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Josef Gabriel Rheinberger was born in 1839 in Vaduz, Liechtenstein, and began showing exceptional musicality at a young age. Already at the age of seven he played organ during church services in his hometown, at twelve he entered the Munich Conservatory where he soon outshone his classmates and composed numerous works. When he was only 19 years old the Conservatory offered him a professorship for piano and later also for organ and composition – a post he kept untilshortly before his death.

Rheinberger belongs to the composers of the second half of the 19th century who, after years of being forgotten, have increasingly been gaining awareness in both music performance and research. His extensive oeuvre – merely the published works with opus number reaching 197 – includes music for piano and organ, religious and secular choral music, solo Lieder, chamber music, symphonies, concert ouvertures, incidental music and operas.

Without trying to promote himself Rheinberger became a successful composer of his time, to whom publishers, musicians and choirs came with requests for compositions. Having been appointed court music director for King Ludwig II ofBavaria, Rheinberger played an important role in catholic church music in Germany from 1877 onwards. His latin masses and motets made him a pioneer, breaking away from the strict rules set at the time by the Cecilian Movement for church music reform. As professor of composition at the Munich Conservatory he was an authority with international standing. His students, amongst many others, included Engelbert Humperdinck, Ermanno

Wolf-Ferrari and Wilhelm Furtwängler, as well as a whole generation of young American composers (e.g. Horatio Parkerand George Chadwick).

Numerous accolades highlight Rheinberger’s success, including the Knight’s Cross from the Order of St. Gregory the Great, the Commander’s Cross from the Order of Merit of the Bavarian Crown, as well as an honorary doctorate from the University of Munich.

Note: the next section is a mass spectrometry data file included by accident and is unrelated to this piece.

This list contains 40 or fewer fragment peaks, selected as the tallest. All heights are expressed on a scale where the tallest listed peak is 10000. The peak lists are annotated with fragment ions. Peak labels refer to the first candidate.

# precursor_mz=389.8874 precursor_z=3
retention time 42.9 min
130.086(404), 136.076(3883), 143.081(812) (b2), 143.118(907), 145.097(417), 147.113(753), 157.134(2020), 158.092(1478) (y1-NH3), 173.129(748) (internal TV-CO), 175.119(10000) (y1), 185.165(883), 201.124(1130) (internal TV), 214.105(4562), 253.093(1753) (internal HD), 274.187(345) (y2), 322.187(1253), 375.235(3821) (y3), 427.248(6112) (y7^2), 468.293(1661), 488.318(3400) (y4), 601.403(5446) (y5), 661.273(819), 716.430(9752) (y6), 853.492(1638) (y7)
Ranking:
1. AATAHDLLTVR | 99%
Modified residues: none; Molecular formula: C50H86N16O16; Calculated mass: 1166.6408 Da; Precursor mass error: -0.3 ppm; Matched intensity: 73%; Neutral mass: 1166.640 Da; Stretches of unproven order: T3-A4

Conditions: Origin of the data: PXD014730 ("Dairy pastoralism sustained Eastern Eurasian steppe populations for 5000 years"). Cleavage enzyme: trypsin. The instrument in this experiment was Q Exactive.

Rheinberger was a decisive classicist whose most important role models were Mozart and Bach. With his helpful and considerate nature and his open mind, and without a hint of ostentation, Rheinberger influenced a whole generation of musicians.

Thus he stands at the end of the classical-romantic era – a great teacher and significant representative of a multifaceted music culture.

Learn more 

about Josef G. Rheinberger

in his letters as well as 

some documents 

pertaining to his life:



Rheinberger's Diaries at the Munich Conservatory

While teaching at the Royal Conservatory – later called "Akademie der Tonkunst" – Rheinberger meticulously kept lists of his students. These conservatory diaries, or "Musikschultagebücher", reveal to us who studied with Rheinberger between 1867 and 1901. However, they do not inform us about the many young and talented composers who sought Rheinberger's guidance privately. Amongst these was, for example, the composer Louise Adolpha Le

Beau, whom Clara Schumann sent to Rheinberger around1874. Also the renowned conductor Wilhelm Furtwängler was a private student of his. 


Walter Kaufmann, one of the founders of the Josef-Rheinberger-Archive in Vaduz, collected and transcribed the Munich Conservatory Diaries: 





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